"But that's the last they hear about it," Stephens says. "They don't get any stock certificates, they don't get anything. So these people will eventually call back. They'll watch the NASDAQ and see the stock price go down because no stocks were ever bought, the money just went into the back account and that was it. Thank you very much."
Some people who call back in a panic are put through to a "cooler." Their task is to cool down the customer before putting them through to a "loader." Their job is to persuade the anxious investor that the share price has fallen because the company has encountered a hitch but that everything is on track, and it would actually be better to buy more stock while it is cheap rather than sell.
Others who call are just given the run around; told that their original "opener" is no longer at the company. "Eventually, 90 percent just go to sleep," Stephens says. "In other words, they just get fed up and write off the money."
Those who don't give up and start making threats are connected to the best "coolers." Sometimes the brokers will then try and fob off the investor by saying that there are no buyers at present and they should call back.
"The most threatening people were allowed to get some, or all, of their money back, though," Stephens says. "But the coolers were only ever allowed to return the money of 25 percent of the people who demanded their money back."
When too many people started complaining the company would just shut down and reopen under a different name, often less than 24 hours later. Mr Big's boiler room went through several incarnations before he was caught. He is now in prison. Police found a dozen passports in his possession when he was arrested.
The final category of boiler-room employee are the "sloppers." They come into the picture when a firm closes and changes its name. A slopper will call up a worried investor and say he has heard about his or her plight and wants to help recover their money. In order to do this there will be a fee, depending on the size of the original investment.
The irony is, says Stephens, that, relatively speaking, many boiler rooms are not nearly as greedy as the investors they con. He thinks about US$2 million his boiler room raked in each month went on expenses. He saw one monthly phone bill for US$450,000 that was about two inches thick, and he knows that tens of thousands of pounds went into making the company and its operations appear genuine.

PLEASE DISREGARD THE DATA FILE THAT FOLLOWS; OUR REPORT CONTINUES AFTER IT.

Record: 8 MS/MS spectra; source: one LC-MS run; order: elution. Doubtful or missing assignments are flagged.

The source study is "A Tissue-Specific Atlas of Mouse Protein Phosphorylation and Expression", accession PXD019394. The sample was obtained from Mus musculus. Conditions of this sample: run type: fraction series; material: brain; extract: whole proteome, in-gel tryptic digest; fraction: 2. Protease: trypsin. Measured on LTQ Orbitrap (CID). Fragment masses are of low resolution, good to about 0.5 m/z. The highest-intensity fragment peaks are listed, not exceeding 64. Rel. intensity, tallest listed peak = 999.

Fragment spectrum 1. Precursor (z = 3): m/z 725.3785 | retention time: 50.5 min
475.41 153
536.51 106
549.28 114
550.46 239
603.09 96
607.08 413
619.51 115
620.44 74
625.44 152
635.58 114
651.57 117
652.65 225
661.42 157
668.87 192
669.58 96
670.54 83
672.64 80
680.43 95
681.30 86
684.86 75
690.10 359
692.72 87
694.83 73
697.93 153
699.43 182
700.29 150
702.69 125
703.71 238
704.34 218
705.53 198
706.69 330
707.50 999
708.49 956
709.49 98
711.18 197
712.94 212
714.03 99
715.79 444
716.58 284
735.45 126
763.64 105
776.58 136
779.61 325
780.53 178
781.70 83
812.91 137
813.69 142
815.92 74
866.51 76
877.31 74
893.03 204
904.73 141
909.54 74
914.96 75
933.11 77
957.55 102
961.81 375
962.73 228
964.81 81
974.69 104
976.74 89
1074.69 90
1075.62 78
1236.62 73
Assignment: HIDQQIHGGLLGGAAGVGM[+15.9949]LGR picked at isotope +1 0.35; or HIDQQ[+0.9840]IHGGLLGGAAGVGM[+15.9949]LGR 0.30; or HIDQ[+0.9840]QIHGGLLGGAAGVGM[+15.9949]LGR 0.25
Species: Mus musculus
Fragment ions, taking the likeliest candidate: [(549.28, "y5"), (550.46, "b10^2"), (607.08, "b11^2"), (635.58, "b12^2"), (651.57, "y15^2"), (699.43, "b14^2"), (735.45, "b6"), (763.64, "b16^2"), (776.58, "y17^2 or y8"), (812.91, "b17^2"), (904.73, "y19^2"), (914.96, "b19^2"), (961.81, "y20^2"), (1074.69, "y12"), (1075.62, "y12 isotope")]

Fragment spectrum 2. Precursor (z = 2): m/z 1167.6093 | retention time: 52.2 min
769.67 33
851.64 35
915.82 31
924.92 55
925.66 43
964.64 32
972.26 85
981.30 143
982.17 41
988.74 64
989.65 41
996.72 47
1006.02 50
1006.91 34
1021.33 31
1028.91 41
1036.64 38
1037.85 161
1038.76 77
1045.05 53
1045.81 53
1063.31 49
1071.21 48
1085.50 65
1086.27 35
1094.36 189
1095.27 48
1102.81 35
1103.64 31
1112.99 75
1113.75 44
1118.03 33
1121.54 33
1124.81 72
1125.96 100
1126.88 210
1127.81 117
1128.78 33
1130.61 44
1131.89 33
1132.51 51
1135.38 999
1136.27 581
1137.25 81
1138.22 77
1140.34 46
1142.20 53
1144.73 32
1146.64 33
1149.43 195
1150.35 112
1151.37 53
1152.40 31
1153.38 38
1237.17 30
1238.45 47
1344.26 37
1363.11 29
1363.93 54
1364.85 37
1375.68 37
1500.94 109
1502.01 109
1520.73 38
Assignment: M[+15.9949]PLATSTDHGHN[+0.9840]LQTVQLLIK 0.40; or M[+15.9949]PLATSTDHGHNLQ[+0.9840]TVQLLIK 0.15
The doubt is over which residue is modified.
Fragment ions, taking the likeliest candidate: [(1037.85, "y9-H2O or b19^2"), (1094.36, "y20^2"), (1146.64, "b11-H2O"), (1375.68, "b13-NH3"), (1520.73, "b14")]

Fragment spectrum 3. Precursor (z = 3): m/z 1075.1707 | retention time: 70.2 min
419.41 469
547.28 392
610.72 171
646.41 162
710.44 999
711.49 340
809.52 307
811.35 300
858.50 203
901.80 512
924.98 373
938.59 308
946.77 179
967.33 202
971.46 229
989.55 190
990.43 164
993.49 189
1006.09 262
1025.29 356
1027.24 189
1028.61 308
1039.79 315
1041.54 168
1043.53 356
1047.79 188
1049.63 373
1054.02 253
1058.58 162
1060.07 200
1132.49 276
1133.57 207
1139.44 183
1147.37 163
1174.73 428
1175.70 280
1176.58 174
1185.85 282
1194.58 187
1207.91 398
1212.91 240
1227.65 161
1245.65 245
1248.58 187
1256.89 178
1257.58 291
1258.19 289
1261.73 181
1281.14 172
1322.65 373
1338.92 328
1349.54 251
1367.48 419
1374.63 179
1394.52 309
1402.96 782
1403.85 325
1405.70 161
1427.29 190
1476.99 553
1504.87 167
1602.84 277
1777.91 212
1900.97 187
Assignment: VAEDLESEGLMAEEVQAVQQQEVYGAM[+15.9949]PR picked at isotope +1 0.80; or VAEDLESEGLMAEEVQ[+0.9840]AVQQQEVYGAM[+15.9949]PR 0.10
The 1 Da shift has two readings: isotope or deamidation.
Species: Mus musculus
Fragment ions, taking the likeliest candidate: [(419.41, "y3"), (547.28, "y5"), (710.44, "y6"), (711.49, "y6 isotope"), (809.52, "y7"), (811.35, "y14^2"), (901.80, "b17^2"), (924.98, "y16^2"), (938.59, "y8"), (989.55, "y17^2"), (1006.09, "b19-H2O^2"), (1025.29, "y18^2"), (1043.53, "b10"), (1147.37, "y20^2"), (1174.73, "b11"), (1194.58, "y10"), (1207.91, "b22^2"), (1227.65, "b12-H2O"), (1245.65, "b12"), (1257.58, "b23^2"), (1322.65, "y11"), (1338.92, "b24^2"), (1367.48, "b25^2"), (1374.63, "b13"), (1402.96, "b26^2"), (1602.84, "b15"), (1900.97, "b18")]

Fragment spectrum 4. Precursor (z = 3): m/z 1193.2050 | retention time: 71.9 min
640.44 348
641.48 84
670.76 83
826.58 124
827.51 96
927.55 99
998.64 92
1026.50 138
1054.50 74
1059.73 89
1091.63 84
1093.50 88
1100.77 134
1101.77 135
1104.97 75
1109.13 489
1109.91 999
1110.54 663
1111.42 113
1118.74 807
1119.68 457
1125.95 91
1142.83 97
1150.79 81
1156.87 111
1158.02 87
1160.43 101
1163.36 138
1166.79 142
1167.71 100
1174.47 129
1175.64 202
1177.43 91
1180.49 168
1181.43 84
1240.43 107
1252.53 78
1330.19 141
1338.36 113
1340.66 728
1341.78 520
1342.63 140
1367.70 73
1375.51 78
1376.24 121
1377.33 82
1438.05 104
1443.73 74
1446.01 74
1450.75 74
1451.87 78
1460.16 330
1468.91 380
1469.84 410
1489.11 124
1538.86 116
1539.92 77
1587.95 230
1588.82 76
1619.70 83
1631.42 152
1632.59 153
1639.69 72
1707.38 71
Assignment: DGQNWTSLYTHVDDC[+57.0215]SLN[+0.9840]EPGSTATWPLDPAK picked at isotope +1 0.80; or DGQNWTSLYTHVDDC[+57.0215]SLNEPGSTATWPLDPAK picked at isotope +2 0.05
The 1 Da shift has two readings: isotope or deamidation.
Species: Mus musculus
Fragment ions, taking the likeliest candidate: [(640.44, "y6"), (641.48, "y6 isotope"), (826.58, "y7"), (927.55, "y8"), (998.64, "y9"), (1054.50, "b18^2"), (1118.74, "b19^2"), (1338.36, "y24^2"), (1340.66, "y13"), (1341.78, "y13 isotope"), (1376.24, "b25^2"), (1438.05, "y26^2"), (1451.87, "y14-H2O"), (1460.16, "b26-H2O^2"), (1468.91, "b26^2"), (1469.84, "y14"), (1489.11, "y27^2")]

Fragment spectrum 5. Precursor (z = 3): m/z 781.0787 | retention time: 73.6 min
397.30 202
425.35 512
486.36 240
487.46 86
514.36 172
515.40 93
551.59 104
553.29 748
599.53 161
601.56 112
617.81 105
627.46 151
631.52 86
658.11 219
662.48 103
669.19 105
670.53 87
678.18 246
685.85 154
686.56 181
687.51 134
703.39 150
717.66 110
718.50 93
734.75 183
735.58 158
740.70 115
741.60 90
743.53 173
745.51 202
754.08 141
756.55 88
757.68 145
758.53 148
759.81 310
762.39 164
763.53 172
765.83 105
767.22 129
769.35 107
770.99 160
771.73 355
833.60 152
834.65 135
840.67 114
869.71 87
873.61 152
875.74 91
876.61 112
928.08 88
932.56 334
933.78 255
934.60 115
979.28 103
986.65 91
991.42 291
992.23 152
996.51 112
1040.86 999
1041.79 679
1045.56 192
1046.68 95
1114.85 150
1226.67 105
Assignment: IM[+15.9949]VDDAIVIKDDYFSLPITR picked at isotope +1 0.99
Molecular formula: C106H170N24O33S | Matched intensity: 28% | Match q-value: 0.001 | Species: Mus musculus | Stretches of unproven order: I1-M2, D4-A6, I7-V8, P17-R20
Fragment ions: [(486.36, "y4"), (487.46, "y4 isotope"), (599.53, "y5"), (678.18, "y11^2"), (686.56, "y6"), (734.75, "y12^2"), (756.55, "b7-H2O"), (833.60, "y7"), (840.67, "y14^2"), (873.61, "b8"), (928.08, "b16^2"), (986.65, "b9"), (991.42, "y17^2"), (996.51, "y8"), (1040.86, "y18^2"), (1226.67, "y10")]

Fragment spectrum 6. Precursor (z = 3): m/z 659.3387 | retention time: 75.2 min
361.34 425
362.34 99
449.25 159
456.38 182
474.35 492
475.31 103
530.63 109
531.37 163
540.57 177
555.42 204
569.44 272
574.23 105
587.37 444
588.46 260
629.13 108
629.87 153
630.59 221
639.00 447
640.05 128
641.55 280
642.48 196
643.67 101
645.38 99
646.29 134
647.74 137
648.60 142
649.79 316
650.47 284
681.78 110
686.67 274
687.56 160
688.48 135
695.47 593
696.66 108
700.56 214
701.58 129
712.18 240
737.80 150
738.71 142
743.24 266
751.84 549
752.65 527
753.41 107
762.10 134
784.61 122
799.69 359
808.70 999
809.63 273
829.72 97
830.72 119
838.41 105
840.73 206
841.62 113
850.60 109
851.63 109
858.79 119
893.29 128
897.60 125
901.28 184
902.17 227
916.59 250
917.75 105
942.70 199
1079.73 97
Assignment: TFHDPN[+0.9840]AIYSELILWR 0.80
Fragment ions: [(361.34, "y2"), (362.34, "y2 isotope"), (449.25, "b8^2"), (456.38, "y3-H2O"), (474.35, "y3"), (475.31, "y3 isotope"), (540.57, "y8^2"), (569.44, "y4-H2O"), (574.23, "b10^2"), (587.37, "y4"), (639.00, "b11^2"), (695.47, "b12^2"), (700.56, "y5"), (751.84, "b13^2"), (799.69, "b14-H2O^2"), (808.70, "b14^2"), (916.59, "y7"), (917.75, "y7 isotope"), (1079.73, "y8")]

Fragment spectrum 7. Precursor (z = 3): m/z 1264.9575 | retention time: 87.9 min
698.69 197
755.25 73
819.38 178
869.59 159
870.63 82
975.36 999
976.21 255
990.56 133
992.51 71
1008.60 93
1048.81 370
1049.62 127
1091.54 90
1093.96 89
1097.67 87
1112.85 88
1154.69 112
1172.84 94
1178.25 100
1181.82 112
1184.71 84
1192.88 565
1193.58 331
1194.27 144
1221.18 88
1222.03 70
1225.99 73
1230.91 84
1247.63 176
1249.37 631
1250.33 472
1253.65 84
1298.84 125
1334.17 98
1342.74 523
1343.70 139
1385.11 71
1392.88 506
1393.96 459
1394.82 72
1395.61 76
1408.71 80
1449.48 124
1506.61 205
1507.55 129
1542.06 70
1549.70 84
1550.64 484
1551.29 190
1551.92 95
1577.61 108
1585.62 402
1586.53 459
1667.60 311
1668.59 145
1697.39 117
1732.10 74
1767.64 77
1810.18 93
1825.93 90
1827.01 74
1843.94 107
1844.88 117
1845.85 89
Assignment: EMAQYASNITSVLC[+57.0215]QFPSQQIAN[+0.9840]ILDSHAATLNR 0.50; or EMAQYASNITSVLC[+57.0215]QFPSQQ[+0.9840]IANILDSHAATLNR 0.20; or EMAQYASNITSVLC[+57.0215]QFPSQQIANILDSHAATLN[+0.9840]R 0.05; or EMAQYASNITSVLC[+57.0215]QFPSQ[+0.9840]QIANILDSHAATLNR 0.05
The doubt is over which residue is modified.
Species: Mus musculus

"If you went to the company you would have sat down with a broker, sat down with a manager and you would have been convinced this was genuine. They would have bombarded you with pedigrees and testimonials.
"Meanwhile, in the same building, there's the boiler room. They're all in shorts -- some guys are standing on their heads doing yoga, taking the piss, bouncing baseballs off walls and catching them while talking on headsets.
"They have all the objections on the wall, pasted up. Anything anyone might say, below it is the stock answer in order to get by."
Most of the people involved were Jekyll and Hyde characters, Stephens says. On the phone they appeared the epitome of decorum, the reality was different. "These are the dregs of the earth, drug addicts, wasters, used-car salesmen," he says. "If you met them in person you wouldn't buy a box of matches from them. You wouldn't talk to them at a bar. But over the phone they've got it."
Victims corroborate Stephens's claims. In 1997 and 1998, an Australian named Lance (he is too embarrassed to allow his surname to be printed) was persuaded by a broker to part with more than ?8,000 (US$12,923) to buy shares in two companies allegedly on the cusp of greatness.
"No pressure was put on me," he says. "They just went for the soft sell and I bought 1,000 shares of each."
He received share certificates but has no idea whether they are genuine. Three months later, when the shares started losing value rapidly, he tried to sell, but the broker had ceased operations and its accounts had been passed on to a second broker. Lance said this firm was initially just as convincing as the first.
"They even sent round a representative but as soon as I pressed them they, too, dropped away," he said.
Two years later, in August 2000, Lance was suddenly contacted by a third broker.
He convinced Lance to send him the share certificates so he could sell them to people wanting to negatively gear their stock portfolios for tax purposes by buying the worthless stock and selling blue-chip shares in return.
"I gave up when [the broker] insisted I buy the blue-chip shares first," he said. "It's stupid to do it once, it's insane to do it again."